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At the end of my walk, I was putting my pant legs back on, when out of nowhere, Charles came walking up from the opposite direction (from the cliffs).  Perfect timing.  We walked down from the mountains to try to catch a ride in the small village below.  The view stayed amazing.


The people that helped us were a French couple named Fabien and Lucy.  They stopped at the Old Man of Storr and a car full of Chinese people gave us a lift the rest of the way to Portree.  Charles really wanted to drink at the local pub and offered to pay for all my drinks for the night.  I did not refuse and we ended up being the most popular table in the bar.  Fabien and Lucy came in and joined us and we ended up having long, great conversations about our lives and what we were doing.  It was a fun, laugh-filled, perfect evening.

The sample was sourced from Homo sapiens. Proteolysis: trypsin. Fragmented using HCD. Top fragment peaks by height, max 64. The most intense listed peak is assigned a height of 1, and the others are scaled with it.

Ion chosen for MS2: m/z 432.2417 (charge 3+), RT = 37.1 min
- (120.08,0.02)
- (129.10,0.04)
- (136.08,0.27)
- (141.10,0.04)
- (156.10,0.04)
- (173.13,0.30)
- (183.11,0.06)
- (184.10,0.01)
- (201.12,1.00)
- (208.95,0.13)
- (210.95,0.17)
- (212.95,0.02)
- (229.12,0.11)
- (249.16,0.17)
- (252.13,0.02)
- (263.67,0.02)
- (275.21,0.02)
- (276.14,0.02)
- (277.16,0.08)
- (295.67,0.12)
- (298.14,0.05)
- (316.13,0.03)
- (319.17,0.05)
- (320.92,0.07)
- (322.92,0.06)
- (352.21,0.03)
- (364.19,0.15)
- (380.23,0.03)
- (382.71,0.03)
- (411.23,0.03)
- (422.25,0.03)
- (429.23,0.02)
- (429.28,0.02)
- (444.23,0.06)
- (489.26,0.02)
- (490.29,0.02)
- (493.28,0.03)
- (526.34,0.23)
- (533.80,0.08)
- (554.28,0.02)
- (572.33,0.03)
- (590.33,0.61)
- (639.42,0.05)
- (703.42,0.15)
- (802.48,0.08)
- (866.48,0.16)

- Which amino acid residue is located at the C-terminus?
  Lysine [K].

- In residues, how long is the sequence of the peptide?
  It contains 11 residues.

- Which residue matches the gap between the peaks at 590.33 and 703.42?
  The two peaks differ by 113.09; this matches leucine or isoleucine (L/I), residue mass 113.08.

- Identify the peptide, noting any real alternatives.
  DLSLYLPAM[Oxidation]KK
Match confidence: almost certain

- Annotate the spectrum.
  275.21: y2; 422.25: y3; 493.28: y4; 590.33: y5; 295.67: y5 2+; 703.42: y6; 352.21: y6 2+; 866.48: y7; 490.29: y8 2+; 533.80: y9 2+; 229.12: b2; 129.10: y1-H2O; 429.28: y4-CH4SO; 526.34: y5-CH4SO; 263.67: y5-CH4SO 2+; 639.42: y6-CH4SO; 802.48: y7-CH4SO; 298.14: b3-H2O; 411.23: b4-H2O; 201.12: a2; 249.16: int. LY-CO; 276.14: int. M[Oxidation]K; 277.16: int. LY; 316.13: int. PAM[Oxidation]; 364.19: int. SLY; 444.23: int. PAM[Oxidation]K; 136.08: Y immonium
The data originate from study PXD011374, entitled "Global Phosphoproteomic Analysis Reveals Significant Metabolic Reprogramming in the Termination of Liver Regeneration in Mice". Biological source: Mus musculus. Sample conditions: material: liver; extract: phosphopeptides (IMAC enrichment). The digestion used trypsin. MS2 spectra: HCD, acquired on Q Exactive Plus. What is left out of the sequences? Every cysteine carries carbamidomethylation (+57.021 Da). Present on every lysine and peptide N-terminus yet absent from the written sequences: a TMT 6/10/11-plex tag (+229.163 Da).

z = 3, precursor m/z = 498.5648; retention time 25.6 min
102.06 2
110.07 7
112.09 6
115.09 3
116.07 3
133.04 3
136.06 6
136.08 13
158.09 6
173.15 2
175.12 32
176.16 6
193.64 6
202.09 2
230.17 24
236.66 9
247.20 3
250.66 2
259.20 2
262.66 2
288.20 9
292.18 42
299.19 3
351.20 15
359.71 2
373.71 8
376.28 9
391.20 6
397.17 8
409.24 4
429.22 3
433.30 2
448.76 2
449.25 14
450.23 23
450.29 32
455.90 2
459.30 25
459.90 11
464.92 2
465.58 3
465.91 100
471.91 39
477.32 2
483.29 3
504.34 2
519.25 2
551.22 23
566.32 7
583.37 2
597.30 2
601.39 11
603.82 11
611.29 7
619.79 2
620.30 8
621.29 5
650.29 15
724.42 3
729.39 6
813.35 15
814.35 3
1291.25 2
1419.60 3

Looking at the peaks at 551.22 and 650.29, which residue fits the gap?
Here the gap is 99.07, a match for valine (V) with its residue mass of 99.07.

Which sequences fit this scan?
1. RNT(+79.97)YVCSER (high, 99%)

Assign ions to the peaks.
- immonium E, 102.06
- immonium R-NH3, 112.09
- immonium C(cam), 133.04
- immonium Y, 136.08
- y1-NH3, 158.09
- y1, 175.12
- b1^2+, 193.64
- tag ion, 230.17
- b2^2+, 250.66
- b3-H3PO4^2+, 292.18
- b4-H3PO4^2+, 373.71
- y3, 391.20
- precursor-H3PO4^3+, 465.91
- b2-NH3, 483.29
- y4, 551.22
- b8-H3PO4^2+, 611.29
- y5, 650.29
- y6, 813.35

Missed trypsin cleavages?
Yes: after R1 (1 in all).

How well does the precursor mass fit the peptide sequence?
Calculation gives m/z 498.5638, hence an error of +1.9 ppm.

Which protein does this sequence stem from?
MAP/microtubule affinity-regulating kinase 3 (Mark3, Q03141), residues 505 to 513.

Here’s Fabien and Lucy:


But we lost track of time and the bar closed.  Charles and I had nowhere to sleep so we stumbled through Portree looking for a path out of town at 2:00 am using nothing but a headlamp to find our way.  It was pretty nuts, but I remember laughing the whole time.

We eventually found a path that led to a small patch of grass by the water so we sloppily set up camp and passed out.  The next morning, I looked out of my tent to realize that we were still in town, just in a small park.  We were actually sleeping on top of a monument and people were out jogging and walking their dogs.  Wow.  We had a laugh about that one.  But we did get a lovely morning view of the Portree Harbor while we ate breakfast.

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That was this morning and Charles had to get on the 11:00 am bus out of town.  It was time to say good bye.  We were honestly kind of sad.  Although we’ve only known each other five days, we felt like very close friends.  We spent our days talking non-stop in broken English about our lives, our problems, the future, girls, philosophy, gave life advice, I taught him English, he taught me French, we sang Johnny Cash, The Beatles, and Flight of the Conchords, we learned alot from each other.